On the other hand, with boys, the average expectation was 63 percent, and just under 10 percent were certain they would attend university.

They then asked what career aspirations the young people may have, and the average hourly wage for the occupations that girls aspired to was 27 percent lower than the boys.

Over 7,700 teenagers in the UK who are all part of the Millennium Cohort Study, a study which has followed their lives since they were born at the turn of the century.

When they were asked these questions at 14, the most popular jobs for both boys and girls included some highly-paid careers. However, the pay among the jobs girls aspired to was on average much lower.

In this study, they did not include the option of becoming a professional sports player due to the overwhelming majority wanting to play in the NFL and the NBA and according to the NCAA, only 1.7 percent of college football players and 0.08 percent of high school players play at any professional level. Only 1.3 percent of college hockey players and 0.1 percent of high school players play professionally. In basketball, only 1.2 percent of male and 0.9 percent of female college players play pro ball; for both, only 0.03 percent of high school players make it. And only 1 percent of college soccer players and 0.04 percent of high school players go pro.

Girls wanted to be either a medical profession, a secondary school teacher, a singer, the legal profession, a vet, a nurse or a midwife. For the boys, it was a professional sportsman, a software developer, an engineer, the army, or an architect.

Males and Females both favored jobs where the workforce was dominated by their own sex. Boys chose occupations with an average workforce that is 74 percent male, while girls chose jobs where women make up 59 percent of the workforce.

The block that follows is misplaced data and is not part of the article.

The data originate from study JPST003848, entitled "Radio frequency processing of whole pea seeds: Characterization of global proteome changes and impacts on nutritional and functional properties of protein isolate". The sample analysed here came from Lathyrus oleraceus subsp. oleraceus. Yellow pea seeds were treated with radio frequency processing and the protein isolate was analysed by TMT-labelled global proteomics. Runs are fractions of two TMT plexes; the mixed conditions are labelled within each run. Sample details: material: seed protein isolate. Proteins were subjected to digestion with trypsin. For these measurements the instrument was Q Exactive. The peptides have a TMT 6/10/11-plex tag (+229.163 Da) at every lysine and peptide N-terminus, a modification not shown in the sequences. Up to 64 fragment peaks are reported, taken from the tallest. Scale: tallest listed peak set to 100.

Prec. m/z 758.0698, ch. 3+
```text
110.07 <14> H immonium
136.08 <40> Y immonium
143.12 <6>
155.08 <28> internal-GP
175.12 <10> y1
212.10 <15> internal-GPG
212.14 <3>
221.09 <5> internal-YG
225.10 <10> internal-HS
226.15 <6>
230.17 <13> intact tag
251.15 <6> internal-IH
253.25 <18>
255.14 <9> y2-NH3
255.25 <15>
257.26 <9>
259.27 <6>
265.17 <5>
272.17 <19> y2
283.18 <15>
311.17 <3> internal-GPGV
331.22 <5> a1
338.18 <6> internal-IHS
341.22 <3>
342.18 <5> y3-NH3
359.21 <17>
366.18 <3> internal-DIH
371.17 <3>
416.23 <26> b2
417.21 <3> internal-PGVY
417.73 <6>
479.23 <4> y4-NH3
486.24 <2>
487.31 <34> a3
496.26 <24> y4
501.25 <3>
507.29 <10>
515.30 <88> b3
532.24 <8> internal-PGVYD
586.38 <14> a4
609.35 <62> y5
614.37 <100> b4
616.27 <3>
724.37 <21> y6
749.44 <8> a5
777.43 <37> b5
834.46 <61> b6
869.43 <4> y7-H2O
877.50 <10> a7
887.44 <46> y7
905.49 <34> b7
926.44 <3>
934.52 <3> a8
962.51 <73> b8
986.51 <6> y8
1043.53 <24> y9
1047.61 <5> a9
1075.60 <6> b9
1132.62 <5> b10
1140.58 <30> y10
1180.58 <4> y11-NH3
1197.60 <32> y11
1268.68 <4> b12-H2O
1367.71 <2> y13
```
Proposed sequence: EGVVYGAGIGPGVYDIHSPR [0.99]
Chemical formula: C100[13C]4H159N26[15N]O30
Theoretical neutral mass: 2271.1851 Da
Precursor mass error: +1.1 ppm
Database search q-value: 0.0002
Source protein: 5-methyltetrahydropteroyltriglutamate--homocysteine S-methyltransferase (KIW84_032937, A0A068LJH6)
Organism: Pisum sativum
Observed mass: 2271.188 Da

The final statements were by Dr. Sam Parsons, a co-author, saying he was surprised to find such “gendered differences” in young people’s aspirations. He said that “Despite aiming high academically and professionally, girls still appear to be aiming for less well-paid jobs.”

Rejoice, Because Net Neutrality is Gone!

By Ashton Barwick | USA

It’s official; on Thursday, December 13th, the FCC finally repealed net neutrality.

The internet has been set ablaze by hysteria over net neutrality. One question that everyone has asked is: What will become of the internet once it’s gone? The internet has always been a beacon of liberty because of its ability to advance faster than the government can legislate. However, in February of 2015, the Federal Communications Commision passed net neutrality in response to Comcast throttling access to illegal websites. Comcast, one of the largest internet service providers, is protected by a myriad of regulations designed to protect them from competition. The market is in a constant state of competition between suppliers. Businesses have to face two types of competition: potential and actual. Potential competition is just as threatening as actual competition because it forces the producer to keep prices low and quality high. Competition filters out the inept and the malicious.